School Shooting Simulations: At What Point Does Preparation Become
More Harmful than Helpful?
By Lauren Rygg*
In response to a number of school shooting incidents, especially the Sandy Hook
Elementary shooting, there has been a national push for legislation to address preparedness for
active shooters in schools.1 The focus of the legislation is a mandate requiring that school districts
participate in annual “school shooting drills.”2 The objective behind these drills is to enhance
awareness and preparedness of students and staff should a school shooting emergency arise.3
However, the extent to which the simulation is carried out borders, if not flagrantly crosses, the
line of appropriateness.4 This raises the question of whether state legislatures are taking the
correct steps in securing the safety of the nation’s schoolchildren.5
The current legislation in the states with drill mandates is generally vague,6 allowing the
school districts vast discretion in determining how to carry out the drills. This discretion has led
to a number of problems with heightened simulations that are often terrifying to the students,
especially when those simulation drills are carried out without any advance notice from the
school district.7 Furthermore, the drills often include participants from the community or from
school staff, which has the potential for fostering distrust amongst students.8
Six states currently require mandatory active shooter drills.9 Typically, an active shooter
drill requires the participation of local law enforcement.10 Thirty-two other states require school
drills for instances other than fire, earthquake, or tornado.11 With these base outlines, school
districts have exhibited a significant and sometimes alarming degree of discretion, sometimes
implementing procedures that include the use of real guns and blank ammunitions.12
This Article will first discuss the background of school shootings in Part II, from the
1990s, to the most recent tragedies including Newtown, Arapahoe, and others. Part III will
examine the legislative proposals and enacted legislation for the active shooter drills in various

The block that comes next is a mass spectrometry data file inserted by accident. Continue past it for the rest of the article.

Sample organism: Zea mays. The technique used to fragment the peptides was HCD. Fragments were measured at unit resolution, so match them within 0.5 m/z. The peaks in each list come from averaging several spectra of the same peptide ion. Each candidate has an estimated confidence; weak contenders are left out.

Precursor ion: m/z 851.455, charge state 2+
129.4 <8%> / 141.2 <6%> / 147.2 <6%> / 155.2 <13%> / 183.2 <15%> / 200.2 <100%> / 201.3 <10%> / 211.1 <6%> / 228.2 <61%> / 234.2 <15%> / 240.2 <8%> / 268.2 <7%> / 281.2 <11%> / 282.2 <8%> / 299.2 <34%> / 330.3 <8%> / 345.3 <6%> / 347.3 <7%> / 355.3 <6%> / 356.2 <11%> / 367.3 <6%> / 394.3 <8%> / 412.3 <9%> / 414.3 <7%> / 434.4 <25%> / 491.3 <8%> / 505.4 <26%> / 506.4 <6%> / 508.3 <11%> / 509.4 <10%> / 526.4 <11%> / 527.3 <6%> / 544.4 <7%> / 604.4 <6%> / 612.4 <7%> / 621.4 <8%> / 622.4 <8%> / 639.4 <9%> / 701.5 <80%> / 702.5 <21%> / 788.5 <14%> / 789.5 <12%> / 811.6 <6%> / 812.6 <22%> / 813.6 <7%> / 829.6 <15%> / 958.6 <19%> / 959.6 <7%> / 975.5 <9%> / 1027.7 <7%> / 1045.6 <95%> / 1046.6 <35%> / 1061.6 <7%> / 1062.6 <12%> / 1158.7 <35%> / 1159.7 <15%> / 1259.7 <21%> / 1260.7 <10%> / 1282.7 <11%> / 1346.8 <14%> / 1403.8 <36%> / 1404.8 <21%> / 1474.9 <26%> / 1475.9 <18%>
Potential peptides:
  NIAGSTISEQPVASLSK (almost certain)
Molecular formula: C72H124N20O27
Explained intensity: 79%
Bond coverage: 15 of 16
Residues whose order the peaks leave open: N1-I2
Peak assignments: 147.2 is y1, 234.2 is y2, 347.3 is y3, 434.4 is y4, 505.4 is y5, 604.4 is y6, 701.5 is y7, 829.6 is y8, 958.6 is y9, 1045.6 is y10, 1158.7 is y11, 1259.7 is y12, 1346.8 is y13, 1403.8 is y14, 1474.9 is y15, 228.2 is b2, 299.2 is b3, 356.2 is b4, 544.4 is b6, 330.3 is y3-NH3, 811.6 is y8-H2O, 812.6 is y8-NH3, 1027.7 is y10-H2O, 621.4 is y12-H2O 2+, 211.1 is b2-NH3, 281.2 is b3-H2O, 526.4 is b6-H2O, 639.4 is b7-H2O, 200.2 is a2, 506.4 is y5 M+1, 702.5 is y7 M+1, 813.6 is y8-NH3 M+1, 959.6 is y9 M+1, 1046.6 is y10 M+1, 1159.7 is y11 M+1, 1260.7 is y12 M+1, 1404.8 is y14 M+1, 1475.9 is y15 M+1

states, as well as any citizen complaints that have arisen as a result. Next, Part III will also
explore how teachers are required to respond in these drills. Part IV will then discuss the efficacy
B.A. 2008, University of Pittsburgh; J.D. Candidate 2016, Loyola University Chicago School of Law.
1 Rachel Bronstein, School Shooting Drills Can Be More Terrifying Than Helpful, DAILY BEAST (Apr. 03, 2014, 5:45 AM),
3 See Britt Peterson, ‘Lockdown’ vs. ‘Silent Safety Drill’: The School Security Language Debate, BOS. GLOBE (Nov. 30, 2014),
debate/v30JvvEZR8T2R8dARoGG2H/ story.html (explaining how new protocols, concerning drills and the language used in those
drills, have been initiated in schools to further student safety in light of recent school shooting incidents).
4 Bronstein, supra note 1 (describing the active shooter drill involving student and local community member volunteers as being
traumatizing to many of the other students and teachers involved).
6 See School Safety Drill Act, 105 ILL. COMP. STAT. ANN. 128/15–40 (West 2015).
7 Bronstein, supra note 1 (explaining how an active shooter drill was carried out at a school in Illinois with no forewarning to the
students or their parents).
10 See id.
12 See id. (describing how the volunteer active shooter carried a gun filled with blank ammunitions simulating a hostage situation with
a student volunteer).